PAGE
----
As for Williams, not only did Hurney overpay him in an extension, but Hurney did the same with Jonathan Stewart. I can understand wanting to keep popular players, but it made no sense to extend both players on generous contracts. Hurney should have picked one to extend and let the other walk after his rookie contact expired. And it’s no surprise that Gettleman cut Williams when he did — Williams had reached the point that he could no longer be the primary running back and thus wasn’t worth keeping at the salary he was making.

Again, I can understand if Smith and Williams didn’t like the way things were handled or what Gettleman might have said to them, but this is what happens when one GM mismanages the cap and the new GM has to find ways to get out of that situation.

Gettleman’s drafting wasn’t always up to par, but he did a better job with free agent decisions, save for one (the Matt Kalil contract). And he was generally smarter about handling extensions for quality players the Panthers drafted. After it was clear that Josh Norman wasn’t going to come to terms on an extension Gettleman did the right thing in rescinding the tag and let Norman explore the market. Norman is a good cornerback, but he’s not top five at the position and wanted to be paid as such. One can criticize Gettleman for not doing much to address the cornerback position after that, but a good GM can’t just extend every popular player at whatever they want without causing cap problems.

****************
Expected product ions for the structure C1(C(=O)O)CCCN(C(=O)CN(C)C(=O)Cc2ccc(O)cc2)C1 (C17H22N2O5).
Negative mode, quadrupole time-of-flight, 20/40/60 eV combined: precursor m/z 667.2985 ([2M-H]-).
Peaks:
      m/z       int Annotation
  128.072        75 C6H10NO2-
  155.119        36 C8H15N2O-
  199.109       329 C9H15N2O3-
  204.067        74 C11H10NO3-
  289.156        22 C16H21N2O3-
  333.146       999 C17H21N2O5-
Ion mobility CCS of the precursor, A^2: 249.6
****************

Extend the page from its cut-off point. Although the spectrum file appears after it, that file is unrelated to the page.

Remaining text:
Perhaps Gettleman’s dismissal has to do with him being too abrasive in negotiations, but that doesn’t explain those players who either came to terms on extensions or have come out to defend him and the way he conducts business.

I suspect that Jerry Richardson was disappointed that Gettleman didn’t retain every single popular player on the Panthers and wanted a change, but Richardson needs to remember that tough decisions have to be made at times. Go back to John Elway and you’ve seen him have to do the same thing. I know plenty of you wanted to keep Malik Jackson and Danny Trevathan, or hoped that Darnell Dockett would come home to Denver, no matter the cost, but Elway had to set some limits in order to do the best possible job of building the team while ensuring he didn’t create cap problems.

In the meantime, we’ll cross our fingers that Elway gets his own extension completed soon. Again, he hasn’t been perfect in his role as team executive, but he’s done plenty to show he should be running the front office for a few more seasons.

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Bob Morris

I'm a sports writer in real life, though I've always focused on smaller communities, but that hasn't stopped me from learning more about some of the ins and outs of the NFL. You can follow me on Twitter @BobMorrisSports if you can put up with updates on the high school sports teams I cover.